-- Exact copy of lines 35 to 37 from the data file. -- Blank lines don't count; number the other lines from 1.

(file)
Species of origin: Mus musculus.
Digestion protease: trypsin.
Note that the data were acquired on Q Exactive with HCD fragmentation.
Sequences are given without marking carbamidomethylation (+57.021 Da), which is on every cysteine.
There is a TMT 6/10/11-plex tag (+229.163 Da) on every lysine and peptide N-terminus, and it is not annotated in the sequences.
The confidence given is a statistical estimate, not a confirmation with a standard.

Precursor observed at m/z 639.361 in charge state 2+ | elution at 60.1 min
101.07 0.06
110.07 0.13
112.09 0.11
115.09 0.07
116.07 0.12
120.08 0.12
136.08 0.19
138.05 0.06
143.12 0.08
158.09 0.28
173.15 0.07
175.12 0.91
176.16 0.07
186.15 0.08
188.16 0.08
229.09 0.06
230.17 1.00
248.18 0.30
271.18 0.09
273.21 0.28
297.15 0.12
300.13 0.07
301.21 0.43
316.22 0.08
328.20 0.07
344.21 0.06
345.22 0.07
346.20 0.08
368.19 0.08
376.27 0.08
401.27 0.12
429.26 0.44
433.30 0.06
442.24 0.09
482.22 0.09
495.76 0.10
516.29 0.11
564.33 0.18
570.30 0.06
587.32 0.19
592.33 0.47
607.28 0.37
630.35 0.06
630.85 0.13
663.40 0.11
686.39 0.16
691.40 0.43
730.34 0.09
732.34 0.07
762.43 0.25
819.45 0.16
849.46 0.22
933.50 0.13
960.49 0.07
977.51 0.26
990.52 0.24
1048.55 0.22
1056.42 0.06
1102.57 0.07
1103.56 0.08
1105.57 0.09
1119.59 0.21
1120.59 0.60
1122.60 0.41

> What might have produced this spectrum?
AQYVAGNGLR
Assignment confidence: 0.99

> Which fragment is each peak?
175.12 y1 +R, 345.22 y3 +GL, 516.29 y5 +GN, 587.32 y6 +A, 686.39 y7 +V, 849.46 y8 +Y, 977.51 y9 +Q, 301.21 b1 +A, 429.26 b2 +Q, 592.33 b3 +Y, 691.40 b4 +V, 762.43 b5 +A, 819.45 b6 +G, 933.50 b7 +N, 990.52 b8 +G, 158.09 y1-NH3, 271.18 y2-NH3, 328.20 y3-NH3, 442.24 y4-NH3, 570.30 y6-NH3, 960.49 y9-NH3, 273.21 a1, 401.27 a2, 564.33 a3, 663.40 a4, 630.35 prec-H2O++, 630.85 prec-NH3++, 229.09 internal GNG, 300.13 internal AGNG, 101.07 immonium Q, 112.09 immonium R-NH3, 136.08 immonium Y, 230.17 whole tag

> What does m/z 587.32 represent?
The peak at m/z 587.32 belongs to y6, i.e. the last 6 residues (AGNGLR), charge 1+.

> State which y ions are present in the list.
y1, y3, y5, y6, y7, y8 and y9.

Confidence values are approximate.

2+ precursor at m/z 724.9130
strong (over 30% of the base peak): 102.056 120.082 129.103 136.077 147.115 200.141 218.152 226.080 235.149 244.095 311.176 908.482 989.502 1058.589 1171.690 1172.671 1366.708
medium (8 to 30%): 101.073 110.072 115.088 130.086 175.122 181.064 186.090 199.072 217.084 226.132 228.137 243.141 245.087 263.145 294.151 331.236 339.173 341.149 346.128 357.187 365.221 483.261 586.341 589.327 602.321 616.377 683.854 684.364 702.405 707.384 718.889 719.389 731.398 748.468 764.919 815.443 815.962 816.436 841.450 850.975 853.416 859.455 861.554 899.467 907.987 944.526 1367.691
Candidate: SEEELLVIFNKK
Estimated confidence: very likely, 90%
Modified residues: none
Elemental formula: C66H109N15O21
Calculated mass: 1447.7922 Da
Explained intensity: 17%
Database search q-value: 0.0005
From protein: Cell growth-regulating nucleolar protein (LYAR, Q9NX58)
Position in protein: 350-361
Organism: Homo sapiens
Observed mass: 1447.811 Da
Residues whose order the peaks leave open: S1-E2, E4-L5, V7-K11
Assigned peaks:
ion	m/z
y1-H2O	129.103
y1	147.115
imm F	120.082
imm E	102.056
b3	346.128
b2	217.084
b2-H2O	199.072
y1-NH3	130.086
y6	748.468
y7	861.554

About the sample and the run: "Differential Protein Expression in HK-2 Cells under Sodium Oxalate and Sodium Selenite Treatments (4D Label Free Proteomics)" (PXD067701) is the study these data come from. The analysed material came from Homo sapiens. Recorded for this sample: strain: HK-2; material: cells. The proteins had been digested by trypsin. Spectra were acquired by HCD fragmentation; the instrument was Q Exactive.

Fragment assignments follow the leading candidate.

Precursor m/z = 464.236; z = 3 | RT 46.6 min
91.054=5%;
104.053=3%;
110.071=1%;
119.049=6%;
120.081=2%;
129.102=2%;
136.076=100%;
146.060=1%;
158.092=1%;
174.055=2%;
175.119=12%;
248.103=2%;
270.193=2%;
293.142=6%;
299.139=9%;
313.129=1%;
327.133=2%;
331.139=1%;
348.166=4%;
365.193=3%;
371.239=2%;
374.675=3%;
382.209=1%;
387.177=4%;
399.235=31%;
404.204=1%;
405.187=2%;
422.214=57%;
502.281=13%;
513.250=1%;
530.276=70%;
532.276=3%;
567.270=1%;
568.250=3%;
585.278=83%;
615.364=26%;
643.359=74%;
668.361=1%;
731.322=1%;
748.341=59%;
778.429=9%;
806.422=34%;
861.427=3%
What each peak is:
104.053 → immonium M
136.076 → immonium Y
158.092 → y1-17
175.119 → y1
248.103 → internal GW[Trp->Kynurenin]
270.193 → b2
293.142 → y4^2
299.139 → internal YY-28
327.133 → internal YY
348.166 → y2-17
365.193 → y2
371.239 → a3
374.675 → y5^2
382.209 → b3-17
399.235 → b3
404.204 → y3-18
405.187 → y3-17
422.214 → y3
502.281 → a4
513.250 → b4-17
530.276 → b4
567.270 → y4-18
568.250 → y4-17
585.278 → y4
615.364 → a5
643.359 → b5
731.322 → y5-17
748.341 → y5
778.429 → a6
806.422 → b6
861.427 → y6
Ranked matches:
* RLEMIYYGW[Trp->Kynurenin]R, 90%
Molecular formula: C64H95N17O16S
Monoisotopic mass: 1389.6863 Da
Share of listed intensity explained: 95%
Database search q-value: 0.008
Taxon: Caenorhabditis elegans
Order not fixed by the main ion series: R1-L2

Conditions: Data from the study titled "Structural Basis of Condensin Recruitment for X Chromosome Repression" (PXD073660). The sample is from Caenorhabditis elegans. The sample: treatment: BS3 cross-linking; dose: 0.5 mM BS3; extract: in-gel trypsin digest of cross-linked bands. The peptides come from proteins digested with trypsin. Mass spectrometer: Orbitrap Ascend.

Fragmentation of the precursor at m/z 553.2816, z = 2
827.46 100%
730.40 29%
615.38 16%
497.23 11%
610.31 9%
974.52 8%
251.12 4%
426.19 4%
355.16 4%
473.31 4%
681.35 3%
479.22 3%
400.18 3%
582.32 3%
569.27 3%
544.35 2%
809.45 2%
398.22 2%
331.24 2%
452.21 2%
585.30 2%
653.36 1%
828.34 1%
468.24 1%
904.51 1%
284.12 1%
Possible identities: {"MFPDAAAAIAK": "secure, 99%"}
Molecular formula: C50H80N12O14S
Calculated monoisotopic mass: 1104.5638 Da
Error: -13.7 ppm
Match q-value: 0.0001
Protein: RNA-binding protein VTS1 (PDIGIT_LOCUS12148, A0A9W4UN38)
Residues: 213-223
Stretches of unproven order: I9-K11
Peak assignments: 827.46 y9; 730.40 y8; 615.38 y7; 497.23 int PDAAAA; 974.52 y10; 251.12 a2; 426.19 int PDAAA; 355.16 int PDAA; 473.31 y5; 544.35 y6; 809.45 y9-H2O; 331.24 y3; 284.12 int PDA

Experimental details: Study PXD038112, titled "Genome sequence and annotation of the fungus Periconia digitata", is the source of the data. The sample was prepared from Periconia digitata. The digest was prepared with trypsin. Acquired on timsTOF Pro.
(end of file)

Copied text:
346.20 0.08
368.19 0.08
376.27 0.08